Social inequalities in education highlighted at Prom

Social inequalities in education settings can be cruelly visible indicators of differences between children and young people – differences relating to external factors, and not the differences that are active choices by young people exploring and refining their own identities at this key developmental stage.

Prom can bring social and economic inequalities to the fore

In the face of rising costs, Ysgol Brynrefail in Llanrug, Gwynedd, has taken an inspiring initiative to ensure that all students can participate in their end-of-year prom.

This effort highlights not only the economic challenges facing families but also the critical role that community and leadership play in addressing social inequalities.

By seeking prom attire donations from the local community, the school demonstrates a proactive approach to fostering inclusivity and support.

Financial Barriers to Participation

The rising cost of living has placed significant strain on many families, making it difficult for some students to afford the expenses associated with prom.

Jennifer Hughes, head of years 10 and 11 at Ysgol Brynrefail and organiser of the prom, shared her concerns:

“A couple of students have come to us and said they simply can’t afford to come because of the costs. It’s terribly sad knowing that’s the reason.”

Prom has become a significant cultural event, especially as it marks the end of important educational milestones like GCSEs and A Levels. Kieran, a year 11 pupil, emphasized the importance of the event:

“This prom is really important to a lot of people. Everyone has been here with each other for at least five years, and some even longer than that. It’s important for us to come together and celebrate with each other.”

Community Leadership and Decision-Making

To mitigate the financial burden, the school has taken several steps. They have kept costs low by hosting the event locally and subsidising tickets for students on free school meals. Yet, the pressure to look good remains a significant concern for many students. As Kieran pointed out,

“There’s a lot of pressure to impress – and a suit costs at least £150.”

Recognising this, Ms Hughes and her team reached out to parents and the local community for donations of prom suits and dresses. This leadership decision not only addresses the immediate financial barriers but also fosters a culture of support and inclusivity.

“The last thing we want is to put pressure on anyone or make them worry about how they look, or how they’re going to pay to go,” Ms Hughes added.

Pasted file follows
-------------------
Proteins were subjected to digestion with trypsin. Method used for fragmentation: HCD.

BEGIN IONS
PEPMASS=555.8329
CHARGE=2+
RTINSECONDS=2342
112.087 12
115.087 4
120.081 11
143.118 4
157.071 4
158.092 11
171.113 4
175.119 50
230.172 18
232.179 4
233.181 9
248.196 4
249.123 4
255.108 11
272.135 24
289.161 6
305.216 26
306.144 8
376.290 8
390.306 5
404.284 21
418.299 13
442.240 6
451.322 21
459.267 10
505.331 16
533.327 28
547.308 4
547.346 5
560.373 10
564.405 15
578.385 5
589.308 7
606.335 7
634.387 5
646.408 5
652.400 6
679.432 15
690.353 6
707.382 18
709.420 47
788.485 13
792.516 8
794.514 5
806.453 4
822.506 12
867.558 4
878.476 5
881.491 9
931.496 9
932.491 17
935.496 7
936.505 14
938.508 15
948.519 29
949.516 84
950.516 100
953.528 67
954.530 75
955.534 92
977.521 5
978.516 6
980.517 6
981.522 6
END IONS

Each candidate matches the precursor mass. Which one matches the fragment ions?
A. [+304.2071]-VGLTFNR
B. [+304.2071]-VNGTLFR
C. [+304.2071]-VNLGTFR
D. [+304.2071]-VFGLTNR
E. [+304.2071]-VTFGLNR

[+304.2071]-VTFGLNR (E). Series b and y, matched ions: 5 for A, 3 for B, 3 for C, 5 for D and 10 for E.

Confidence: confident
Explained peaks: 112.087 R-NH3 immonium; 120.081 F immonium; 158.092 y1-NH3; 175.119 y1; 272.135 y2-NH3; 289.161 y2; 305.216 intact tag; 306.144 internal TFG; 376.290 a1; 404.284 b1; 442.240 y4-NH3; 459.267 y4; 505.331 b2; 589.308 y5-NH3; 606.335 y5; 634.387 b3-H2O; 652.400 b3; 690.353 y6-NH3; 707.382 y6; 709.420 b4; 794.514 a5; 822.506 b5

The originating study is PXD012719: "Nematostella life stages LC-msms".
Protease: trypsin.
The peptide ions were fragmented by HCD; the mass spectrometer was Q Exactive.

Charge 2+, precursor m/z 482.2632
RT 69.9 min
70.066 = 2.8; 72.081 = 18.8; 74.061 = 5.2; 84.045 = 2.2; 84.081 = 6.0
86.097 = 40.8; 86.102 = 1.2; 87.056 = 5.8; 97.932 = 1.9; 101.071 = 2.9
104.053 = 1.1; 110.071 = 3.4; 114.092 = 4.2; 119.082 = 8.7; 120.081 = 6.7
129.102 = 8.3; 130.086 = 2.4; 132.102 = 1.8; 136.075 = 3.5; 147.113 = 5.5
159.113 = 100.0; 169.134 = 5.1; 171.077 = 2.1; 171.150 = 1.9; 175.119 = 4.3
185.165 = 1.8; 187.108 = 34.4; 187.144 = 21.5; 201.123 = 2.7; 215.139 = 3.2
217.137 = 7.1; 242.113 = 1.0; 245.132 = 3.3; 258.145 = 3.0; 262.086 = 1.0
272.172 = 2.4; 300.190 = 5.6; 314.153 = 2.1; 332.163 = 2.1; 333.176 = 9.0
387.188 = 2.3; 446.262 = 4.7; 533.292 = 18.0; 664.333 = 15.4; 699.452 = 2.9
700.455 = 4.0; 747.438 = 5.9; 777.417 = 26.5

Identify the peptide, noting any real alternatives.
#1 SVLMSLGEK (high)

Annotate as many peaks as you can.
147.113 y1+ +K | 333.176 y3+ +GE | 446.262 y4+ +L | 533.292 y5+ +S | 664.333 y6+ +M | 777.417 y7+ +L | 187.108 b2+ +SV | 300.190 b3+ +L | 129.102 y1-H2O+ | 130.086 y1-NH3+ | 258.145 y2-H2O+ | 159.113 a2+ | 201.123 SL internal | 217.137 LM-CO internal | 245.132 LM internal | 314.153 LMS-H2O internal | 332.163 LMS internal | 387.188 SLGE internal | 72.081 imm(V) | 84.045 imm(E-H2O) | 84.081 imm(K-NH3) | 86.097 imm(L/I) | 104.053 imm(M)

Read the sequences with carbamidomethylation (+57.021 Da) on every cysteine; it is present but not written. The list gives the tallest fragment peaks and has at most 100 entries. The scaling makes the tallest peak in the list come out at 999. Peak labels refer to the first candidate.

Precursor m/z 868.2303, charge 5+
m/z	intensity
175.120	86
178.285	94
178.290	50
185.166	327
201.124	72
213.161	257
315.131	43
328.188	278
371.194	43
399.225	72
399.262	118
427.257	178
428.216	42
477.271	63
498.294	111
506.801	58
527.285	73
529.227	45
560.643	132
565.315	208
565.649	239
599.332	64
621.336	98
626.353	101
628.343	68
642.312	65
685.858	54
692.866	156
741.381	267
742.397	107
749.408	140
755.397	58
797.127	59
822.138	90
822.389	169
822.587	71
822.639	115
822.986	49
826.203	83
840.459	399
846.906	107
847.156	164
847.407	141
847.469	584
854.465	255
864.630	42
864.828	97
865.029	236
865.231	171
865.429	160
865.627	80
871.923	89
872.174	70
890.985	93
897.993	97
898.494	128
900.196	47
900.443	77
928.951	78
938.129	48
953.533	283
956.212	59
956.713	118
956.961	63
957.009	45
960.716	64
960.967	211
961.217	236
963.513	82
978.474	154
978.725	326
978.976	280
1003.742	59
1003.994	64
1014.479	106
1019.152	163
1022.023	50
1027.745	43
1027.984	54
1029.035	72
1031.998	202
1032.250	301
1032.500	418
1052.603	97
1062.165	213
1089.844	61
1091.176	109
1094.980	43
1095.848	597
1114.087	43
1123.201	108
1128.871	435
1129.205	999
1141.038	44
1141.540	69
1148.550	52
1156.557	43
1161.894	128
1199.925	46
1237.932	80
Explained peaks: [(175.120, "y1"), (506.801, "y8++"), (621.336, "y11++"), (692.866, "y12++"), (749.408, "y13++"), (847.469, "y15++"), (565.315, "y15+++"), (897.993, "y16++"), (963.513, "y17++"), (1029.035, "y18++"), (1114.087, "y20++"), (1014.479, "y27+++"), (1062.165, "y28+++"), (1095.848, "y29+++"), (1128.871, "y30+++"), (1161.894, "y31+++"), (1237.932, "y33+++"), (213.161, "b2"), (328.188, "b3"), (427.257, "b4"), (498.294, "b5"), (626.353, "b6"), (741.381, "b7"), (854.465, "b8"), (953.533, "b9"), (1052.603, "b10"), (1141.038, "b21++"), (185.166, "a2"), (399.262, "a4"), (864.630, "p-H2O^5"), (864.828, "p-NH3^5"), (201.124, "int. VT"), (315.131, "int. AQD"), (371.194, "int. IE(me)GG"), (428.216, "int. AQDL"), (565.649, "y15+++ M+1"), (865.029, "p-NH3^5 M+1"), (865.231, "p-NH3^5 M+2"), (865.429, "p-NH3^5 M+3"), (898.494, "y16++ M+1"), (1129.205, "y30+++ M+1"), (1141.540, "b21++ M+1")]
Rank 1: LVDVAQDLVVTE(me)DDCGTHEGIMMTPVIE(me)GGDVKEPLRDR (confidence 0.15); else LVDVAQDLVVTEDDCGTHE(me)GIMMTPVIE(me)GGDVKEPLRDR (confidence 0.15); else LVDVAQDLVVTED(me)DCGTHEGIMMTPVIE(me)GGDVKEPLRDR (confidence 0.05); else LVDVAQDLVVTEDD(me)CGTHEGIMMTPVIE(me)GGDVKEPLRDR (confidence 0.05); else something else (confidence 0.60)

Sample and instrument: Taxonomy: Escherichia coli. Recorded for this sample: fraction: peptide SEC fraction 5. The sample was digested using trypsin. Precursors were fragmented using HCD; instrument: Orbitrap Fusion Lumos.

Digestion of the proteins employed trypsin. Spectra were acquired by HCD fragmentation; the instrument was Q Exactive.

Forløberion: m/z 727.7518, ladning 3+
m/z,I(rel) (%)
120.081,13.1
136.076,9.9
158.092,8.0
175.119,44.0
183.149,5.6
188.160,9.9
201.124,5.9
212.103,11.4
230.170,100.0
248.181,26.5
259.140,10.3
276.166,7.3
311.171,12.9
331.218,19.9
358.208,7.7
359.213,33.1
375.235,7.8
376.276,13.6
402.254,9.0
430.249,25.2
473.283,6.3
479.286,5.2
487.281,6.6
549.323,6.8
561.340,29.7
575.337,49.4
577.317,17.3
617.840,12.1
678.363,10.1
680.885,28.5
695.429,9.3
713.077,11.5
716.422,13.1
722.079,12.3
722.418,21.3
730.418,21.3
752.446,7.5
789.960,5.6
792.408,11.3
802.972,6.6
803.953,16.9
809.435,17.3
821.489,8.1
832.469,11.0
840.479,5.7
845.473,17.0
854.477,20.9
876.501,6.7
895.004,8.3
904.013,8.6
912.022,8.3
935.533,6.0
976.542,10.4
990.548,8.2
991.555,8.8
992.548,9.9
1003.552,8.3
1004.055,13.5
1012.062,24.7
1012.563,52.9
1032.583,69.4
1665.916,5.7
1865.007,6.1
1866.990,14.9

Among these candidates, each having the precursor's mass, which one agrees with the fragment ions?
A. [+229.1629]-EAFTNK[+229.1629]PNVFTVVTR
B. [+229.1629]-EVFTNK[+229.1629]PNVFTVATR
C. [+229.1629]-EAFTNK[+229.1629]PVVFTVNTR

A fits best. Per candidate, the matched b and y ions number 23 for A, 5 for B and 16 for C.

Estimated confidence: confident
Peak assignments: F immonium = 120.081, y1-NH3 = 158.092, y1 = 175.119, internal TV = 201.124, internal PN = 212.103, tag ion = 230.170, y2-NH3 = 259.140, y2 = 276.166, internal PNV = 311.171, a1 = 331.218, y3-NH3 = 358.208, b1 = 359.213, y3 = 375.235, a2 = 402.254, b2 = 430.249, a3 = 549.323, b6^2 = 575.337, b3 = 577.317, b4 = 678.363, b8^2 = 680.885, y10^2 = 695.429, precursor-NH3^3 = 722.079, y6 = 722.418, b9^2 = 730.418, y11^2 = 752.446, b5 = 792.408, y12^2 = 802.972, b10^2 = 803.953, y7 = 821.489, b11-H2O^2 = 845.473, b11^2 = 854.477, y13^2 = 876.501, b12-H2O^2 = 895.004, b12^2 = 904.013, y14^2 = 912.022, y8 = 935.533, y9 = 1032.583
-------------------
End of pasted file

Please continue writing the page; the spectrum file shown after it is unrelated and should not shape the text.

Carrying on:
Behavioural Science Approaches

Incorporating behavioural science into this initiative can further improve outcomes. For example, the principle of reciprocity suggests that people are more likely to give when they feel they are contributing to a meaningful cause. By highlighting personal stories and the positive impact of donations, the school can encourage more community members to participate.

Moreover, reducing the stigma associated with needing financial assistance is crucial. According to a study by Thaler and Sunstein (2008), framing decisions in a positive light can significantly influence behaviour (DOI: 10.2139/ssrn.462740).

By promoting the donation drive as a community effort to ensure everyone enjoys the prom, Ysgol Brynrefail can create an environment where students feel supported rather than singled out.

The Role of Government and Policy

The Welsh government has emphasised the importance of considering the financial implications of school activities. Government statistics reveal that 22% of children in Wales live in poverty, highlighting the need for schools to provide support for financially disadvantaged students.

The government’s stance reinforces the responsibility of educational institutions to ensure equitable access to opportunities for all students.

Positive Outcomes and Inspirational Leadership

The school’s initiative has already begun to yield positive results. Students like Erin have highlighted the deeper significance of prom beyond appearances: “It’s important to remember that looking your best isn’t the main reason for going. It’s only one day, and the prom is more about socialising than what you look like.”

By addressing these financial inequalities, Ysgol Brynrefail is setting a powerful example of how schools can lead in fostering inclusivity and support. This approach not only helps individual students but also strengthens the overall community, demonstrating the impact of compassionate leadership and proactive decision-making.

Chipping away at Social inequalities in education

The efforts of Ysgol Brynrefail to ensure all students can attend their prom despite financial barriers exemplify the positive impact that schools can have in addressing social inequalities.

Through community engagement, leadership, and a strong organisational culture, the school is making a significant difference in the lives of its students.

As we continue to explore and address critical issues of health and social inequalities, initiatives like these offer valuable insights and actionable strategies for creating lasting change.

By leveraging behavioural science and fostering supportive communities, we can ensure that all individuals have the opportunity to participate fully in meaningful life events.